Confronting the Empire
(Delivered at the III World Social Forum, February 2, 2003)
“We are meeting at a moment of world history that is in many ways unique – a moment that is ominous, but also full of hope.
The most powerful state in history has proclaimed, loud and clear, that it intends to rule the world by force, the dimension in which it reigns supreme. Apart from the conventional bow to noble intentions that is the standard (hence meaningless) accompaniment of coercion, its leaders are committed to pursuit of their “imperial ambition,” as it is frankly described in the leading journal of the foreign policy establishment – critically, an important matter. They have also declared that they will tolerate no competitors, now or in the future. They evidently believe that the means of violence in their hands are so extraordinary that they can dismiss with contempt anyone who stands in their way. There is good reason to believe that the war with Iraq is intended, in part, to teach the world some lessons about what lies ahead when the empire decides to strike a blow — though “war” is hardly the proper term, given the array of forces.”
Imperialism: Then & Now – An interview with Tariq Ali
Imperialism is not a word that is often used in polite discourse in the United States.
I’ve always found it very strange, travelling and speaking throughout the United States, that it’s a word they don’t like. They assumed that an empire consisted of colonies abroad that were ruled and staffed by people sent from the imperial country, whether it was Britain in India or France in Algeria or Germany in Namibia or Belgium in the Congo. And they said, “Well, we don’t do it like that.”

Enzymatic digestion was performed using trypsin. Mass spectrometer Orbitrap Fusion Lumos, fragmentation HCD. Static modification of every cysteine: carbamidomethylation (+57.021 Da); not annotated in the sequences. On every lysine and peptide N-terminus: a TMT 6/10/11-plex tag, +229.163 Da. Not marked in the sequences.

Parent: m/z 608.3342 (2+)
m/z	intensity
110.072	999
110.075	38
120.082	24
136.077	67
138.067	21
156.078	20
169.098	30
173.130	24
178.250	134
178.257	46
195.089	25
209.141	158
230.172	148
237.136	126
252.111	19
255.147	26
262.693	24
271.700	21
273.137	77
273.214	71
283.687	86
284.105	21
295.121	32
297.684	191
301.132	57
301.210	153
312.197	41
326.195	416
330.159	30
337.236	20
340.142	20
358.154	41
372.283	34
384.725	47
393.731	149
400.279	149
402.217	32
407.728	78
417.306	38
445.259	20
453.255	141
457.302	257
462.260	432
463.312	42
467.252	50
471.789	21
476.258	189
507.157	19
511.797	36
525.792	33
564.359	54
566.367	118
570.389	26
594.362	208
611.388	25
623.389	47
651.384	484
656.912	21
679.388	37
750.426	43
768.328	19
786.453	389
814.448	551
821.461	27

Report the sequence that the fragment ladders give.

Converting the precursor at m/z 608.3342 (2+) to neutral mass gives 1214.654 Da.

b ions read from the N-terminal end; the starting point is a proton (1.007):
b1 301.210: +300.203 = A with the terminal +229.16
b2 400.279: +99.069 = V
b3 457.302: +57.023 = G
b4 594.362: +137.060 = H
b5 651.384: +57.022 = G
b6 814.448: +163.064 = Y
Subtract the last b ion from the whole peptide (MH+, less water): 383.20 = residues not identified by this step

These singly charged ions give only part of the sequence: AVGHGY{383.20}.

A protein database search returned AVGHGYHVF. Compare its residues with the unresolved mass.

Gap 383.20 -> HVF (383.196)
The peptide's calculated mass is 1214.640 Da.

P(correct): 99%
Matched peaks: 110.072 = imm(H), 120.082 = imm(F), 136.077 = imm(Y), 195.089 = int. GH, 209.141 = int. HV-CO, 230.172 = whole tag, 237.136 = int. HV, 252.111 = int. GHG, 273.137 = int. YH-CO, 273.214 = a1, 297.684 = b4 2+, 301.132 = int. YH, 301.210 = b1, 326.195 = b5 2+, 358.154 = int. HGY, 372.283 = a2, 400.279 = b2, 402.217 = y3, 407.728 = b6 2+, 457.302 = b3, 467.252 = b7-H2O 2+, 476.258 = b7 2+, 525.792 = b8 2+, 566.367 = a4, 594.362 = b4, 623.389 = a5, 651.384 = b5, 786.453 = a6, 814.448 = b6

For a long period the U.S. kept to its own sphere. What caused them to move out was not so much the need for colonies, which they didn’t need in that sense, given the size and scale of the United States itself and the natural resources it possessed, plus the fact that they dominated South America. What forced them to move out was the Russian Revolution. There is a very interesting parallel that at the same time as the Russian Revolution was taking place, Woodrow Wilson decided it was time for a major U.S. intervention because they were nervous now that the threatening of capitalist interests in Europe could actually threaten them in the long term. That’s when they decided they had to go international.
The victory of the Russian Revolution meant that it had an enemy. Here was a country that challenged capitalism quite openly. So for 70 years they fought that system. Finally they defeated it by forcing it to go on a binge of military spending, which was completely unnecessary. So the USSR imploded. That was a big, big victory for this empire.